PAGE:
Residual Viral Antigens Of Covid In Recovering Patients, Report

Presence of residual SARS-CoV-2 viral antigens in pulmonary tissues from patients recovering from the coronavirus disease 2019 (COVID-19).

A team of researchers in Singapore, led by Dr. Joe Yeong, and Prof. Tony Kiat Hon Lim, have reported the presence of residual SARS-CoV-2 ribonucleic acid (RNA) – the virus’ genetic material – in stool samples and gastrointestinal tissues from patients recovering from the coronavirus disease 2019 (COVID-19).

Enteric involvement of the severe acute respiratory syndrome coronavirus 2 (SARS-CoV-2) is already known. However, the detection of the viral antigens within gastrointestinal and hepatic organs ‘during the convalescent phase’ has, until now, not yet been reported.

COVID-19 was declared a pandemic by the World Health Organization (WHO) in March 2020. SARS-CoV-2 was first detected in Wuhan, China, in late December 2019. Since then, it has infected over 50 million people, claiming over 1.25 million lives.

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Expeditious investigations on this disease are being carried worldwide to better understand the virus, find a treatment drug or strategy, curb its transmission, and develop safe healthcare policies. The direct infection of the gastrointestinal organs and its consequential fecal-oral transmission route is a serious concern for COVID-19 pathology.

In this context, the research team from Singapore investigated the presence of SARS-CoV-2 virus particles in intestinal and liver tissues and the SARS-CoV-2-specific immunity; they have reported their illuminating findings in a recent medRxiv* preprint paper.

The study cohort consists of 2 COVID-19 patients – both middle-aged men, diagnosed with COVID-19, from which they have recovered. Patient 1 underwent laparoscopic right hemicolectomy (for a large circumferential malignant mass in the colon).

Patient 2 had a significant medical history of chronic hepatitis B virus-related liver cirrhosis and segment VII hepatocellular carcinoma (HCC). He underwent curative resection of HCC.

Colon, ileum, appendix, and lymph nodes tissues were removed during surgery from patient 1, while liver tissues were removed from patient 2.

Using immunohistochemistry, the researchers detected SARS-CoV-2 nucleocapsid from intestinal and liver tissues in both the patients. The SARS-CoV-2 nucleocapsid and angiotensin-converting enzyme 2 (ACE2) receptor were in close proximity. They also found SAR-CoV-2 spike protein (or S-protein). However, the viral RNA – detected by reverse transcription-polymerase chain reaction (RT-PCR) testing – was not present in liver tissues, possibly because of the long recovery period.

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Although many post-mortem studies have shown SARS-CoV-2 in various organs, the findings from patients with mild COVID-19 are distinct from these post-mortem studies; patients who succumbed to COVID-19 had a more severe disease course and thus might not be representative of the general population. Unlike, as in this case of the two patients here, these men suffered from mild infection and recovered a few months before this study.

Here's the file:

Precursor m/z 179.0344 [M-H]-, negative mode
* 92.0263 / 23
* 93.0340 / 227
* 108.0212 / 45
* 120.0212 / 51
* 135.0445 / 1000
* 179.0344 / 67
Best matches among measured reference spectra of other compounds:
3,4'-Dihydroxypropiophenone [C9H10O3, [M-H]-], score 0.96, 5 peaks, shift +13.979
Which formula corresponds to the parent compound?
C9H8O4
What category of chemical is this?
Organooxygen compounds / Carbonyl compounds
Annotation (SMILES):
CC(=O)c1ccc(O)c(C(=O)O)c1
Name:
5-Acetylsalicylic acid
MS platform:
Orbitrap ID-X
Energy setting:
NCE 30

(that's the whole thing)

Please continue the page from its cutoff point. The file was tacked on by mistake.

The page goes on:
The researchers performed ex vivo peptide stimulation assays involving a cocktail of the viral nucleocapsid, spike, and membrane proteins to examine SARS-CoV-2-specific immunity in the tissues from recovered patients. Results show that SARS-CoV-2-specific CD38+Granzyme B+CD4+ T cells were elicited, suggesting that SARS-CoV-2-specific memory T-cells may be maintained in both tissue and blood – approximately three months into recovery; this finding is the first report.

The SARS-CoV-2 viral particles have been detected in patients’ respiratory tracts recovered from COVID-19 – raising concern for potential virus reservoirs.

“Together, it seems that SARS-CoV-2 might be cleared in the digestive tract later than in the respiratory tract. Therefore, a negative nasopharyngeal swab result might not necessarily indicate complete viral clearance from the body.”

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This study is the first report of detecting the SARS-CoV-2 antigens in non-pulmonary tissues in clinically recovered COVID-19 patients. Conducted in a non-postmortem setting, it presents an important preliminary investigation that throws light on the caution required around COVID-19 recovered patients and disease management plans. Further investigations are required to test if the viral antigens are infectious – its competence and stability in the environment and the abundance in shedding.

“We propose caution when handling tissues from patients who have a recent history of COVID-19, particularly during aerosol-generating procedures such as ultrasonic dissection surgery.”

The prevalence and prognosis of the SARS-CoV-2 viral antigens involvement in daily life are mostly unknown. This first evidence of the presence of RNA particles in recovered COVID-19 patients might have implications in public health policy regarding the transmission of COVID-19 infection besides the respiratory route.

Originally published at News-medical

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